Daddy Yankee's "Barrio Fino"

Rolling Stone's 500 Greatest Albums

Nov 10 2021 • 41 mins

In the mid-2000s, Daddy Yankee was a married father of three living in the Villa Kennedy public housing projects in San Juan, Puerto Rico. But he was about to change the world with an album that did perhaps more than any other to turn reggaeton -  an underground urban movement out of Puerto Rico, drawing on influences like Jamaican dancehall, Panamanian reggae en español and hip hop - into a global force that produces hit after hit and fuels the careers of superstars like Bad Bunny and Ozuna.

In this episode of Rolling Stone’s 500 Greatest Albums, Daddy Yankee talks with Nuria Net, journalist and co-founder of podcast studio La Coctelera Music, about that game-changing album, 2004's "Barrio Fino". He breaks down his vision for the album (and for reggaeton itself), going in-depth about the struggles to get the establishment to take reggaeton seriously. Along the way we hear from producers like Echo and Luny Tunes (the massively important hit "Gasolina" was birthed in Luny's mom's house, where she would cook Dominican food for the artists) and from artists like De La Ghetto and Bad Bunny, who talks about first hearing "Barrio Fino"as a 10-year-old kid in Puerto Rico and testifies to the album's influence.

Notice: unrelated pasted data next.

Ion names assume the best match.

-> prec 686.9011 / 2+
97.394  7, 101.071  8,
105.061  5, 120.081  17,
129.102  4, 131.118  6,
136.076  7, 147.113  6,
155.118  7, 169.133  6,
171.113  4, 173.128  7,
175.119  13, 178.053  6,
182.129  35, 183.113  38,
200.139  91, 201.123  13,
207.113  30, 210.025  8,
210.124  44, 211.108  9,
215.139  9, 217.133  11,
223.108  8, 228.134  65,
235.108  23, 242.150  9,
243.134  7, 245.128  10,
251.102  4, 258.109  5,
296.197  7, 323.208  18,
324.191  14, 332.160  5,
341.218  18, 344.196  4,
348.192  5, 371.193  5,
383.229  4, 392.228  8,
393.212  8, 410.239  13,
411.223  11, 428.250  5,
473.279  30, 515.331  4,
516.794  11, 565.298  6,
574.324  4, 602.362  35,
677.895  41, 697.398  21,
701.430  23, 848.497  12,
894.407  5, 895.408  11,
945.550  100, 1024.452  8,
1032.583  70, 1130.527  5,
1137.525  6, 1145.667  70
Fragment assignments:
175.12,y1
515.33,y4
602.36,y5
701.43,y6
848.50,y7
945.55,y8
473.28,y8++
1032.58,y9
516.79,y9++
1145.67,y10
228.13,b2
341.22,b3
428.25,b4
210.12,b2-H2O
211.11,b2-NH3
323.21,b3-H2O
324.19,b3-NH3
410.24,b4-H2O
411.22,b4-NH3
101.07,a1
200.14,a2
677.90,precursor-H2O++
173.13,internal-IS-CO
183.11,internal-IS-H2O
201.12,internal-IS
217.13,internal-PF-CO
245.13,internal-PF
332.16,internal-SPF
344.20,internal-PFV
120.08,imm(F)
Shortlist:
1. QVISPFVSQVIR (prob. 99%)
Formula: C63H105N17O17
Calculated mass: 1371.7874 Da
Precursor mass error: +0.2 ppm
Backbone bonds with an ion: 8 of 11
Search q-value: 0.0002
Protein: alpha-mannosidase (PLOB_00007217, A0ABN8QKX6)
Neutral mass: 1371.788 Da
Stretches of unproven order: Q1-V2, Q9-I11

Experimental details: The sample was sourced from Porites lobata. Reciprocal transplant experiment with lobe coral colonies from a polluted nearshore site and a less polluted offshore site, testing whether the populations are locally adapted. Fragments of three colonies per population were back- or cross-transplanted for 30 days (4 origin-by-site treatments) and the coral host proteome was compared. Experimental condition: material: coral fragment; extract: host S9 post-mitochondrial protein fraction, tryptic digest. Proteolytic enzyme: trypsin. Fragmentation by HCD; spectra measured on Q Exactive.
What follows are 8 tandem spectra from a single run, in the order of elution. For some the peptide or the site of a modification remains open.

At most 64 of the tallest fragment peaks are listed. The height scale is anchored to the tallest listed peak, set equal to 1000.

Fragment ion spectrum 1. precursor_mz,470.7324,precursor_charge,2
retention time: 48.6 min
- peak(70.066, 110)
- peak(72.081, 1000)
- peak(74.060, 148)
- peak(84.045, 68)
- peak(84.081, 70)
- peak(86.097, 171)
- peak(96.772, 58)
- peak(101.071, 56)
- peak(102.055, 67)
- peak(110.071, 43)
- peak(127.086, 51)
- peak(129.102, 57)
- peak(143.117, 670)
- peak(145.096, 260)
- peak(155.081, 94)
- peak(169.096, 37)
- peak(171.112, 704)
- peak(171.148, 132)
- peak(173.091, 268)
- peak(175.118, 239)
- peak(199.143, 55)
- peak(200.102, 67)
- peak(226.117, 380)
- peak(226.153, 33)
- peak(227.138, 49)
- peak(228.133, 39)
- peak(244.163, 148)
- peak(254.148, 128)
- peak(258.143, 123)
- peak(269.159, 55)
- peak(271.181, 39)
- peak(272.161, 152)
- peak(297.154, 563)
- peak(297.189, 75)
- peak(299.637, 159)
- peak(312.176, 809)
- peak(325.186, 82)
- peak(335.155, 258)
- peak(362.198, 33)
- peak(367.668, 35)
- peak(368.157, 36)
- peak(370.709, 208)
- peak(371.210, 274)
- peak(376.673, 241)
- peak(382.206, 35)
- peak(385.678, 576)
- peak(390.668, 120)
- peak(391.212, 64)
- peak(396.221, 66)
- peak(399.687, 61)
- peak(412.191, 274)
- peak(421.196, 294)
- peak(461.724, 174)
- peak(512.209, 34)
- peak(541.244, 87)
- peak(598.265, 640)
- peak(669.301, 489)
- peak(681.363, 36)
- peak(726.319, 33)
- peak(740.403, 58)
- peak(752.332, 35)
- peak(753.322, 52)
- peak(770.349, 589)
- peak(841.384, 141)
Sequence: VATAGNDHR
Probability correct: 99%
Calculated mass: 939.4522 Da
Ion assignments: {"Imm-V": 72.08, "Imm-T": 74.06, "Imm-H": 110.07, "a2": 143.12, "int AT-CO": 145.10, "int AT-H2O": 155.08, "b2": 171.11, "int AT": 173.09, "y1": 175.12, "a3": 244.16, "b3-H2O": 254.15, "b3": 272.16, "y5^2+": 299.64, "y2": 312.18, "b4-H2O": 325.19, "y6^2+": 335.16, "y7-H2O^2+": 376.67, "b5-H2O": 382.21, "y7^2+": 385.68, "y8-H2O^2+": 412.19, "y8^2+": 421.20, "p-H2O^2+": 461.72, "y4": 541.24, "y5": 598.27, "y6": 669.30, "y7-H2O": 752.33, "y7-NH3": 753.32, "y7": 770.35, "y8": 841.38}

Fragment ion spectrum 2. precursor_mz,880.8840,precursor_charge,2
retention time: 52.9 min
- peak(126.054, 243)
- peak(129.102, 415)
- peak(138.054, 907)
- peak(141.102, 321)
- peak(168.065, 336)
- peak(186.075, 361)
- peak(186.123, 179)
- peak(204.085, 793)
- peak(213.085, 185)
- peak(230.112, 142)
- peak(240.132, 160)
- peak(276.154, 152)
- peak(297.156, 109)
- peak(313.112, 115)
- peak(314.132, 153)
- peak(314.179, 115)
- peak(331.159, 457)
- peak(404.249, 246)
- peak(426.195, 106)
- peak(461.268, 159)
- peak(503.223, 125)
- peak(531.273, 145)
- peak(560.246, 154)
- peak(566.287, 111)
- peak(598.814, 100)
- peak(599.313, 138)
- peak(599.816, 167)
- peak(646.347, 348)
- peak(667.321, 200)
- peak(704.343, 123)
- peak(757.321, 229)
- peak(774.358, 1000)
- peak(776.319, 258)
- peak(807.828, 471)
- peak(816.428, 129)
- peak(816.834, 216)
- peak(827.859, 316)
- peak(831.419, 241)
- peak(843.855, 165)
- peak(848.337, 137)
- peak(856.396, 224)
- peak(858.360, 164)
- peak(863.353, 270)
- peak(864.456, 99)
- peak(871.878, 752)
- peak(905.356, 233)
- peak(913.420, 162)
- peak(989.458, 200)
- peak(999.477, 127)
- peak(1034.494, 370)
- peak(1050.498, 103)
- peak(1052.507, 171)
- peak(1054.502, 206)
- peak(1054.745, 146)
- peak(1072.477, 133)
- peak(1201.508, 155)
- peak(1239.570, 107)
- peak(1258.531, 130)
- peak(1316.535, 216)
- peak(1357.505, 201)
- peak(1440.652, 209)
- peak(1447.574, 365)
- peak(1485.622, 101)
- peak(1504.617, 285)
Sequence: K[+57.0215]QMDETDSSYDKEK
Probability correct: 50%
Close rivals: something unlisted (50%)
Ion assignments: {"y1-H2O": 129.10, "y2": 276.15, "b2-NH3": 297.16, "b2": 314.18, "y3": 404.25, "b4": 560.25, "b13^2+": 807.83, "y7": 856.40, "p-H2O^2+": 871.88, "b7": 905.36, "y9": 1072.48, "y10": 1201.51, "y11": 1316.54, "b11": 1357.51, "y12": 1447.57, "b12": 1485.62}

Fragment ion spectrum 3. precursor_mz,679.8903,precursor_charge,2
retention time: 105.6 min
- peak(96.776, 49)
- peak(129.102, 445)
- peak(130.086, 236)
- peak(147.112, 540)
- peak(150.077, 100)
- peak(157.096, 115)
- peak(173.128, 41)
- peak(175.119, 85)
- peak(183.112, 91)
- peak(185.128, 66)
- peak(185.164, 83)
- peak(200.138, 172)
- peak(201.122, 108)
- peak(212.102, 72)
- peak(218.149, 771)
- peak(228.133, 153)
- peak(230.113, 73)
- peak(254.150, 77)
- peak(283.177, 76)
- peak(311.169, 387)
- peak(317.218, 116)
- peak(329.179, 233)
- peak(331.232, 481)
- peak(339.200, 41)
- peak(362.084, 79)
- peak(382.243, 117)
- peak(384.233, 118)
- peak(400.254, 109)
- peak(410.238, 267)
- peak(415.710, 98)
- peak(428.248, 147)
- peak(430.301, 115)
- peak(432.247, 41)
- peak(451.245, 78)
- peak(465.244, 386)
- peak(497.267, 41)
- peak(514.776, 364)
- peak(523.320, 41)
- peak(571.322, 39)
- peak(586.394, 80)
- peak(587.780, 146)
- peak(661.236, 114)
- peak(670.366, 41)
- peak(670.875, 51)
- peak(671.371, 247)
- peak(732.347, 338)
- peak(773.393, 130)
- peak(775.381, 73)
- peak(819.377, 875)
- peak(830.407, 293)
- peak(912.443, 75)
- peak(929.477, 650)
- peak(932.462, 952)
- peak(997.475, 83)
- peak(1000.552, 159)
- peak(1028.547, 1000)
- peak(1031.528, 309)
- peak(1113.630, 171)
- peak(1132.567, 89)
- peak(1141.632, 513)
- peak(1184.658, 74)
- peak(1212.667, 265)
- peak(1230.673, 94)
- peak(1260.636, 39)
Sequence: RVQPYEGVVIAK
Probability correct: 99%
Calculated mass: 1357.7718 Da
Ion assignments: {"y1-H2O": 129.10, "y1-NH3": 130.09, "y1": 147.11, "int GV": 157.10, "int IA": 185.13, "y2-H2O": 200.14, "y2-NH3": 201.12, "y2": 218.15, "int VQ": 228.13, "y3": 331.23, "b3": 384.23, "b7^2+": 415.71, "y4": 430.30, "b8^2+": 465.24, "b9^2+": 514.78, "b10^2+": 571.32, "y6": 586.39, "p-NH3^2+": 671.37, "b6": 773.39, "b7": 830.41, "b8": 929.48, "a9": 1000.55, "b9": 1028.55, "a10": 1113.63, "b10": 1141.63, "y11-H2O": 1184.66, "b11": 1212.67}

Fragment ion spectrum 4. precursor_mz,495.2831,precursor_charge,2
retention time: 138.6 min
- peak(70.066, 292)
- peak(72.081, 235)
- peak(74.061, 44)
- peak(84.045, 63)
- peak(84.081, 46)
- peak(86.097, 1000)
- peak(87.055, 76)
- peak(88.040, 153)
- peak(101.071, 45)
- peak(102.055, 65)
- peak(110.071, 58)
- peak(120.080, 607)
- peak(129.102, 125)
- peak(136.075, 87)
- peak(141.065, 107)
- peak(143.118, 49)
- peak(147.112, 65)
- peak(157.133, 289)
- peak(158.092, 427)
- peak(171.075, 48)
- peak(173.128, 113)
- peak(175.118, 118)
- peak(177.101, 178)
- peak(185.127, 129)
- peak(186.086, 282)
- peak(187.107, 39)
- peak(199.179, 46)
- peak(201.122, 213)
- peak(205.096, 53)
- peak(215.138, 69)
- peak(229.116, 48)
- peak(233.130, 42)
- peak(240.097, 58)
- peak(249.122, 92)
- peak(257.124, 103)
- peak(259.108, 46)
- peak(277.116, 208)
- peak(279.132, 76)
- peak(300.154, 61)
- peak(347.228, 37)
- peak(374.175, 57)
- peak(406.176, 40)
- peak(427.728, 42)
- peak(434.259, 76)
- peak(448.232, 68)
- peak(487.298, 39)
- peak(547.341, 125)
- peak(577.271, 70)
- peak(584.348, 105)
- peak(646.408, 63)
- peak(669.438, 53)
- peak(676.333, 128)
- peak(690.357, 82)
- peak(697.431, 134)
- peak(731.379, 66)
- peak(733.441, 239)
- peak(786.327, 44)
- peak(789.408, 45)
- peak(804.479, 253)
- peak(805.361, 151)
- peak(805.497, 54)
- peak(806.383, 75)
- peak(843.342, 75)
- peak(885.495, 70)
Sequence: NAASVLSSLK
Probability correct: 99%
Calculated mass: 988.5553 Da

Later in the episode, Nuria Net, Los Angeles Times music reporter Suzy Exposito, and De La Ghetto join host Brittany Spanos to discuss the album’s impact and legacy.

See Privacy Policy at and California Privacy Notice at

Listen Ad-free